Saturday, 26 February 2011

The Drug and Other Stories by Aleister Crowley, Wordsworth Editions

The ‘Mystery and Supernatural’ series of Wordsworth Editions could (were I at all religious) be considered a Godsend.  Over the past five years’ a skeleton staff (naturally) have, admirably, been scouring those lists of 18th, 19th and early 20th Century authors many of us are only familiar with as names from our own scouring of charity bookshops.
  Haven’t we often wondered, half-curious eyes glancing across the shelves over the stained, dusty spines of red, green and blue, what lies behind such ambiguous names as F. Marion Crawford, J. H. Riddell, or the unintentionally humorous Oliver Onions?  All are now available as collected ‘Wordsworths’ to easily discover for ourselves. 
  The argument in favour of releasing such versions is clear.  Bringing to the fore cheap, collected editions of unfairly neglected authors, circumventing high expenditure on POD mock-up, first edition facsimiles for the buyer, can only be applauded.  Yet, occasionally, too much of a good thing can apply.  Such is the case with this new collection of very rare Aleister Crowley.
  Being no authority on The Beast – long ago submerged under mystical bullshit from supporters and detractors alike - I approached with some caution.  Yet, what we find is revelatory.  The best of these tales are short, tightly plotted, character studies where the Baudelaire-tinged, deprecating wit is controlled and not undermining of the stories focus.  Here, Crowley has nothing to declare but the story itself.  These include the title tale, one of the earliest accounts of a hallucinatory trauma; ‘The Testament of Magdalen Blair’; a tale of personality transference akin to ‘The Exorcist’ but grounded more in early psycho-science than Catholicism.  ‘The Bald Man’ is a quite superb, and, for Crowley, surprisingly emotional, World War One horror story; and ‘Black and Silver’; a positive depiction of a woman with strong sexual control over men, sears into the brain its highlighted, contrasting shades.  
  This last is worth noting since Crowley’s depiction of women elsewhere is otherwise shamefully misogynistic.  Usually, one is introduced only to be just as swiftly despatched to bolster the uneventful plots of the other, more inferior tales; too often the staple of much pre-1940s’ supernatural fiction.  We might expect this from Western short stories of the time, where the ‘Indians’ only appeared over the horizon to be casually and horribly slaughtered.  But to treat fifty-per-cent of the human population with such contempt, even in 1913, points to, at best, a lazy immaturity.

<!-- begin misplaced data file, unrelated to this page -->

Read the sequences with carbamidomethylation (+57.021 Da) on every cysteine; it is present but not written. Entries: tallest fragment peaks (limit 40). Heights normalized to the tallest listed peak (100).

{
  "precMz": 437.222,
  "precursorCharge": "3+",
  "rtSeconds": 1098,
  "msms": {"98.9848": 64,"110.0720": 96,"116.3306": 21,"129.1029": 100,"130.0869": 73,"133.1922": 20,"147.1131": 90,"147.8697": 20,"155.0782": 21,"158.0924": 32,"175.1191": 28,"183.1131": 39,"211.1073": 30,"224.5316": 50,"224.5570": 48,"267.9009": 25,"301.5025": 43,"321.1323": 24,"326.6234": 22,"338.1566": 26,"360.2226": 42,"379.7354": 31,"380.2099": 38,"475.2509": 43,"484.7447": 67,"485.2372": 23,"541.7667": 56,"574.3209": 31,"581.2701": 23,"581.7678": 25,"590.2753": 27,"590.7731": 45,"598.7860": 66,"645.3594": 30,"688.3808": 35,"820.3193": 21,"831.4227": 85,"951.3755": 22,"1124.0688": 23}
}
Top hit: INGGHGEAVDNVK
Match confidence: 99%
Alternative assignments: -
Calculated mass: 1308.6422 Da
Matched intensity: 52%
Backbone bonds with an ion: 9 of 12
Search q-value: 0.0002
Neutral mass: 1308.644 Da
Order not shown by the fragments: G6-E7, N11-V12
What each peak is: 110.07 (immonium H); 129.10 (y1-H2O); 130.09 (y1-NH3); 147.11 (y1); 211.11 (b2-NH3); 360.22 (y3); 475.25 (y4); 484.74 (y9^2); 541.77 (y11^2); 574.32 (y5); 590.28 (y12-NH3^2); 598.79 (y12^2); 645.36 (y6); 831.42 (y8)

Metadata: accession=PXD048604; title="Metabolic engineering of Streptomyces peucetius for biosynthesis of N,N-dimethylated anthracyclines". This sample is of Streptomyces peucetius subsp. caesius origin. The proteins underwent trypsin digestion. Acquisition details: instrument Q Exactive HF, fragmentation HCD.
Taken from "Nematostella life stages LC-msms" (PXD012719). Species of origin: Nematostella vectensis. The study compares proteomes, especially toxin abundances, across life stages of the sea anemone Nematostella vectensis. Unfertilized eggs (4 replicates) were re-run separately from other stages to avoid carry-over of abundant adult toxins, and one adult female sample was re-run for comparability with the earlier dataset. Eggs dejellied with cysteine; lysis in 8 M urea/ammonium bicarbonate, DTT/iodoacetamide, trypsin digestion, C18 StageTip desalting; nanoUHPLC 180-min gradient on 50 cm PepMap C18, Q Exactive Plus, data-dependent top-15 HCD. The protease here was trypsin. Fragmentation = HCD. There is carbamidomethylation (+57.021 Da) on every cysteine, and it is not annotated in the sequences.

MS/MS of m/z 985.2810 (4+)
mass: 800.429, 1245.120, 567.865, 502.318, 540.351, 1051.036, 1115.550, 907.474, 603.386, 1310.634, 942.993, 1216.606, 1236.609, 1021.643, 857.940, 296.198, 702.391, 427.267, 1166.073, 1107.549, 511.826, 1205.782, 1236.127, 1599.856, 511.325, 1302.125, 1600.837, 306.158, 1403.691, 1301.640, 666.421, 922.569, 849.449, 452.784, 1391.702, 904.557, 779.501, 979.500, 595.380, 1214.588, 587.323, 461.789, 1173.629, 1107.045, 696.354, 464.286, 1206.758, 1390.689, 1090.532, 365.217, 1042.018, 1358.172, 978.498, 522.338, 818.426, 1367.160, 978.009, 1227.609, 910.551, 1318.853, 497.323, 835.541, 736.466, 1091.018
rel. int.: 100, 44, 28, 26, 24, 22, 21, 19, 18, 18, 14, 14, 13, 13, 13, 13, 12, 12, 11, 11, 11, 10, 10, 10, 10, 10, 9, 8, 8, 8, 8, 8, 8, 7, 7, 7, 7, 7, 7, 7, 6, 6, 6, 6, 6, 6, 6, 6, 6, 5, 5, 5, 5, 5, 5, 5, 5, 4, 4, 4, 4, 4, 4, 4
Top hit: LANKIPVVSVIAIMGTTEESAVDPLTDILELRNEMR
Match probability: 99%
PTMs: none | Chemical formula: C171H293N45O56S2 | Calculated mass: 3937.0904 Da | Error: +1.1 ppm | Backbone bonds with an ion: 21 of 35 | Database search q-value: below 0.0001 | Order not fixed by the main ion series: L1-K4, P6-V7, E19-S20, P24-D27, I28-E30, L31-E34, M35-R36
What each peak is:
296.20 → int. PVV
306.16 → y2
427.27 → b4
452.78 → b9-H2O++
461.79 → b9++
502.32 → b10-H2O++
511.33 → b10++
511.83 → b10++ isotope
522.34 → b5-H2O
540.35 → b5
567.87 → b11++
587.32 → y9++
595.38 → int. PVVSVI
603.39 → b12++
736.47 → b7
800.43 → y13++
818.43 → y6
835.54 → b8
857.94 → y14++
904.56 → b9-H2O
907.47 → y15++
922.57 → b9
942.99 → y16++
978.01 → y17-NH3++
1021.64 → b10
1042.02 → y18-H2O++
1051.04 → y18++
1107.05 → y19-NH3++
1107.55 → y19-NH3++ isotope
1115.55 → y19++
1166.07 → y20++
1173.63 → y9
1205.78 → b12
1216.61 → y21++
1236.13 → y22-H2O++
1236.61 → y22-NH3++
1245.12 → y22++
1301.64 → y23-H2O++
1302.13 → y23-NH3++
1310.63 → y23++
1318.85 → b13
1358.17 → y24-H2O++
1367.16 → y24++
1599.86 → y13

Despite the back cover accolade, it is also one other reason I had little patience for ‘Atlantis’; an overlong, plot-forsaken inventory of satirical pastiche that takes the mystical joke too far and for too long.  Others, such as ‘The Three Characteristics’ and ‘The Stone of the Philosophers’ are of a similar, fantastical setting, equally obscure, and, being more mystifying than mystical, also unlikely to appeal to anyone but the Crowley collector.
  Elsewhere in the collection, and more to his credit, there is the strong sense that Crowley is playing up his contemporary reputation as the ‘wickedest man in England’ as another lampooning target.  This is something of a revelation considering he was still only in his early thirties at the time of their writing.
  Other tales with a contemporary setting, such as ‘The Soul-Hunter,’ ‘Every Precaution’ and ‘The Mysterious Malady,’ turn to insanity as the theme, and enjoyable for all that.  Each foreshadows William Burroughs’s subsequent depictions of science’s faceless amorality; depiction without judgement.  In ‘Felo de Se,’ Crowley suddenly, and pleasingly, appears as himself, (albeit unnamed), justifying encouragement to a prospective younger disciple who intends taking his own life.
  A word on the Foreword by David Tibet and Introduction by William Breeze.  Each is crucially informative and vital for readers coming to this author for the first time to gauge where Crowley himself was coming from. (Somewhere few others had been in England at the time). Not always great, but never less than intriguing, the best of these forty-nine tales (nineteen of which are published here for the first time) may yet fulfil the label, ‘a classic release.’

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